It’s a couple months late, but a March survey by the Racial Microaggressions Project at the University of Illinois at Urbana-Champaign is getting noticed for its surprising findings about one source of perceived racial slights.
Inside Higher Ed reported this week that the online survey of 4,800 “students of color” in the 2011-2012 academic year found:
About a quarter of respondents said they felt their contributions in the classroom “have been minimized because of race” or that they were “made to feel inferior because of the way they spoke.” About 40 percent said they felt uncomfortable on campus because of their race, with “fraternity- and sorority-certified housing” being cited as the most uncomfortable locations on campus.
Just over half “reported experiences of stereotyping in the classroom,” according to the project report. Then there’s this from IHE:
The respondents described how other students seemed hesitant to sit near them in class, how affirmative action was frequently mentioned by nonminority students as the reason racial minorities were able to attend the university, and how they were often called on specifically to provide a racial minority perspective during discussions.
Writing at Minding the Campus, John Rosenberg sifts through the microaggression anecdotes in the project report:
- “Assuming that an African American student was admitted to a predominantly or traditionally white institution simply because of Affirmative Action rather than merit is another example of a racial microinsult.”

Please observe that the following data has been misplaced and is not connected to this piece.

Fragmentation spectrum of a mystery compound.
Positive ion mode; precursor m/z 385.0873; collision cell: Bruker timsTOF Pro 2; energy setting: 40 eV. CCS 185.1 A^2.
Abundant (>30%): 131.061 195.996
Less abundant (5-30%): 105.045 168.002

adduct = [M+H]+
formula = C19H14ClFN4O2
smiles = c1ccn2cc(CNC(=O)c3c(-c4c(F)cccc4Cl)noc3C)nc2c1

- Quote from “a multiracial female”: I was sitting in the library and I overheard other white students discussing admissions and laughing about how the only reason stupid Mexicans could get into this school was due to Affirmative Action. As a student of color, I found it extremely offensive to invalidate the hard work and intelligence of students because of their race. It also made me sad that this view seemed to have been readily accepted by all of the other people in the group, implying that racism is entrenched in many of the students that attend this school.
Rosenberg says that “of course” many minority students would not have been admitted at “selective universities” if admissions were colorblind:
Thus one of the reports recommendations — “To have a more informed student body, disseminate accurate information about how, or if, Affirmative Action plays a role in admitting students of color” — is quite ironic. Transparency about the role of race in admissions is one of the leading demands of the critics of affirmative action. If the authors of this report mean what they say here, they should demand that the University of Illinois release data revealing the test scores of applicants and admits by race.